Ukraine’s Minister of Defence Oleksii Reznikov looks set to be replaced by the head of Ukraine’s military intelligence. The change, announced Sunday, February 5th, is a part of a major cabinet reshuffle following a corruption probe into high levels of government. David Arakhamia, parliamentary leader for Zelensky’s Servant of the People Party, stated on his Telegram platform that “War dictates changes in personnel policy.” Reznikov has stated that his replacement has come as a surprise, saying in response to Arakhamia’s announcement that “it was news to me.”
David Arakhamia stated that Ukraine’s security ministries and institutions need to be led by professional military and security staff, not politicians. He said Reznikov would be moved to the ministry of strategic industries, citing Reznikov’s skills in obtaining and organising the supply of Western weapons to aid Ukraine’s war effort.
Reznikov has stated that he will refuse this ministry if offered to him “because I do not have the expertise that would allow me to be the minister of … strategic industries.”
The reshuffle raises questions, since it comes amid a scandal triggered by two corruption probes. One of them involves the firing of a deputy minister for purchasing overpriced electrical generators, a key issue when the nation’s power grid is under sustained targeting by Russian missile strikes. The other—a defence ministry scandal—pertained to a contract to buy food for the Ukrainian army at prices three times the current rates, for which one deputy minister was also fired.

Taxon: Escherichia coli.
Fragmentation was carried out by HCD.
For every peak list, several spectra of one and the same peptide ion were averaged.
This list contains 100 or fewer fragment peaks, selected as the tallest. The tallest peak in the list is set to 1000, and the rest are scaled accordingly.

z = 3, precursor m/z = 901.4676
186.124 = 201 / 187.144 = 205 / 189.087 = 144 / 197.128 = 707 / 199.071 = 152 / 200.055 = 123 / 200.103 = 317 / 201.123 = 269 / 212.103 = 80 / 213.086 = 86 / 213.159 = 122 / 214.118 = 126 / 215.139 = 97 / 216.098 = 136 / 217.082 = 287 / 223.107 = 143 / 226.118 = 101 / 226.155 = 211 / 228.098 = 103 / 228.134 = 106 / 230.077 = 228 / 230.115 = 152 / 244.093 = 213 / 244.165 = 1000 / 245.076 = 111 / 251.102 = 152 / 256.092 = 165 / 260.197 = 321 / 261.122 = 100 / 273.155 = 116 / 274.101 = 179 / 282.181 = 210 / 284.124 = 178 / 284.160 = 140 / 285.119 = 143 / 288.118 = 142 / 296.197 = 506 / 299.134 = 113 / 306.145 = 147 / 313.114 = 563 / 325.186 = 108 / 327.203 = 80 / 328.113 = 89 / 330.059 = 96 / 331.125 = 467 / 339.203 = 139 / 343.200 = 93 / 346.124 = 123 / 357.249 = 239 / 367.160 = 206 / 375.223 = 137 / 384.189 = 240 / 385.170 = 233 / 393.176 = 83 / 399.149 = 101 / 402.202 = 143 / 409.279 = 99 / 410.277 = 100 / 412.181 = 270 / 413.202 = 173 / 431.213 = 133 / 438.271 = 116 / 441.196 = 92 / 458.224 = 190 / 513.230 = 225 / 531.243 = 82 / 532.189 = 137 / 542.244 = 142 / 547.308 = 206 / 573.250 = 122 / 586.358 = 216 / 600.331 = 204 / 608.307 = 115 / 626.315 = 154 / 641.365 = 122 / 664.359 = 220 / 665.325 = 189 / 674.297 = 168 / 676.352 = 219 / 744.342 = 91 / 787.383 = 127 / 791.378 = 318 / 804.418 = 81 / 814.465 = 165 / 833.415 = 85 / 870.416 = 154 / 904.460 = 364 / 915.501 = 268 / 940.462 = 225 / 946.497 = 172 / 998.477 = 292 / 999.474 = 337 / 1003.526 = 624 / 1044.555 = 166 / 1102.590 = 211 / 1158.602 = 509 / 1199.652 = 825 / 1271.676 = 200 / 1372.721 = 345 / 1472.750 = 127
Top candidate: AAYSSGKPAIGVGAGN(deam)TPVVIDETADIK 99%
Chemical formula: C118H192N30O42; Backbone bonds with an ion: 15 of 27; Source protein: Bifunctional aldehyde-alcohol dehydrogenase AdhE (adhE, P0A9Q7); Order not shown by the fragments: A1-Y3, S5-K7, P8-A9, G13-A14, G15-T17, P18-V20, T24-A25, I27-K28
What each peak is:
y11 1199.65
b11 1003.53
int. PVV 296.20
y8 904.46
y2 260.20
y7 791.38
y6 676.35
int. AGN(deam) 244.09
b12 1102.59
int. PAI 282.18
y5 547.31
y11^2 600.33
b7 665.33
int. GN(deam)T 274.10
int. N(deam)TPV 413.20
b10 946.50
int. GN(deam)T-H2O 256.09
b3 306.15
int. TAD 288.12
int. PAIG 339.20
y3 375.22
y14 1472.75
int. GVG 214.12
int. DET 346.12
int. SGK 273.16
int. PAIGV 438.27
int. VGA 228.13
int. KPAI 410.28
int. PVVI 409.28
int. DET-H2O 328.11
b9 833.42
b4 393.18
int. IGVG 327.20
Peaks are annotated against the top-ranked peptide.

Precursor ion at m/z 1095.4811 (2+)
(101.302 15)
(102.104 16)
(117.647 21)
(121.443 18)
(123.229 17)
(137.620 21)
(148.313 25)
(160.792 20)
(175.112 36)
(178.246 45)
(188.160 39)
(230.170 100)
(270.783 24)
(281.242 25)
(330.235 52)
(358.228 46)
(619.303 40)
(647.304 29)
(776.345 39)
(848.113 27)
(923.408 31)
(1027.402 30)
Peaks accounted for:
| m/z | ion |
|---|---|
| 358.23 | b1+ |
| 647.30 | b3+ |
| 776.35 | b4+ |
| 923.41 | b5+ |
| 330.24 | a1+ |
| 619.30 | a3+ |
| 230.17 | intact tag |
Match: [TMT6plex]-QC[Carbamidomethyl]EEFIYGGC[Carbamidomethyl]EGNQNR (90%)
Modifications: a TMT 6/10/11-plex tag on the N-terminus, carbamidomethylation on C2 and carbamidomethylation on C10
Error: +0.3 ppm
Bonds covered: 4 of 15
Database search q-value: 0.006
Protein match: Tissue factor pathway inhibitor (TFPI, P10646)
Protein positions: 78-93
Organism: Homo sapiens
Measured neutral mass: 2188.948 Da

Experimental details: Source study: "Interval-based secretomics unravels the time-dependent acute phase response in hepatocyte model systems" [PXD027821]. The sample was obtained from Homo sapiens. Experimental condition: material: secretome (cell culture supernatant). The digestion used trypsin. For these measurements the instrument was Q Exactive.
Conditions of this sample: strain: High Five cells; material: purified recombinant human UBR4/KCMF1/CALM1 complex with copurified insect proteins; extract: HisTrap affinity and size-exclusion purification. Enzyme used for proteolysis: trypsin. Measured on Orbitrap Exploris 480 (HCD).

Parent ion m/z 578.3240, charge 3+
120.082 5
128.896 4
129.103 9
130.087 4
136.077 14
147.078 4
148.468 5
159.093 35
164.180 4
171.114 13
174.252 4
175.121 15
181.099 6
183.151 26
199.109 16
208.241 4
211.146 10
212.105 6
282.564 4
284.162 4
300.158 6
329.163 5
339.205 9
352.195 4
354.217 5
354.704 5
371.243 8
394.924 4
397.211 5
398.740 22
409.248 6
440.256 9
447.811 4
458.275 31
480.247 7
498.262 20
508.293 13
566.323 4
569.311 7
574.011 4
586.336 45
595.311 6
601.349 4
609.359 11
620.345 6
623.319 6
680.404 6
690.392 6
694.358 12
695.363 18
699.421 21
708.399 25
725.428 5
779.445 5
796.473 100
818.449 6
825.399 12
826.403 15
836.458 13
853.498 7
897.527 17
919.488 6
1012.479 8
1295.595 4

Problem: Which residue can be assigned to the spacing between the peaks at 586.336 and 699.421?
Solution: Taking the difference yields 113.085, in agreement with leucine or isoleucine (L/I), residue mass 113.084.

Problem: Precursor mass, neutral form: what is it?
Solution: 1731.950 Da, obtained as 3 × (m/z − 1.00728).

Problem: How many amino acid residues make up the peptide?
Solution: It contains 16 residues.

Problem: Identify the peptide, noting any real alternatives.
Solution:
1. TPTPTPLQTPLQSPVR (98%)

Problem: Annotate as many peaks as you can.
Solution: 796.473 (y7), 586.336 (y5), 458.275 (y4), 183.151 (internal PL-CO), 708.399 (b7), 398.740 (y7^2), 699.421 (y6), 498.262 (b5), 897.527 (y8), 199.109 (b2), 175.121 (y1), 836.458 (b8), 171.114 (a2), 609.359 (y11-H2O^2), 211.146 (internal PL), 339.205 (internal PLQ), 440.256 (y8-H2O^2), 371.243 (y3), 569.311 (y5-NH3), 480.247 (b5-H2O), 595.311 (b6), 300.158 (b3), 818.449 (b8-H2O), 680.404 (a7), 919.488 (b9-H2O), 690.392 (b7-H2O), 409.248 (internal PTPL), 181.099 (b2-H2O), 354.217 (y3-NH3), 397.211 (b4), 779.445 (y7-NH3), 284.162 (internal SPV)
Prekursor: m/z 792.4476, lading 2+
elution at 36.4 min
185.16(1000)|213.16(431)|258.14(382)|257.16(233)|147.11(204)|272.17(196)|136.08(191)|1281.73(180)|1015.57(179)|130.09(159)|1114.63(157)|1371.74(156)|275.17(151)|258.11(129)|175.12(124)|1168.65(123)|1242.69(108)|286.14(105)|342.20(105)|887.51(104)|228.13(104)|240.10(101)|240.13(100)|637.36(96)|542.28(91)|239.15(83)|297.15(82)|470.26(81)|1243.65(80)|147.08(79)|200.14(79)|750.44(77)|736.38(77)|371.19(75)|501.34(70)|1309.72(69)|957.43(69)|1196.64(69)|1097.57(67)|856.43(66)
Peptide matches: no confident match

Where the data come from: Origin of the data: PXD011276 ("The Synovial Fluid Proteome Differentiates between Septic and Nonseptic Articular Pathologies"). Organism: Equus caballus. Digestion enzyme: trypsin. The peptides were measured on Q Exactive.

The end of January has seen a number of firings, as over a dozen high-level politicians and officials have been removed, including regional governors and a senior presidential office official. Analysts have stated that the purge comes as a part of Kyiv’s efforts to strengthen ties with the West and keep the trust of those who support Ukraine against the Russian invasion. It also represents a commitment to integrate with the EU, as a clearing up of corruption is a prerequisite to accession.
Additionally, in mid-January, the interior ministry of Ukraine lost several important figures in a helicopter crash, including the interior minister, a deputy minister, and a state secretary. The Ukrainian Parliament looks set to promote Ihor Klymenko, who is head of the national police, to replace the late minister Denys Monastyrsky. Klymenko has been the acting interim interior minister since his predecessor’s death.
A new Russian offensive is feared to be imminent, with Reznikov predicting it to commence by the end of the month. Kyiv claims that governmental reshuffles have been done in anticipation of this. “The enemy is preparing to advance. We are preparing to defend ourselves and return what belongs to us,” Arakhamia said. Despite his unwillingness to become minister of strategic industries, Reznikov said that he will still do what he can to support the war effort, saying that he “will do everything necessary for … victory.”
With increased Russian pressure on the city of Bakhmut, and with a fresh offensive expected soon, it is unknown if the substantial staff changes will damage Ukraine’s ability to defend itself, or if the move is exactly what the country needs.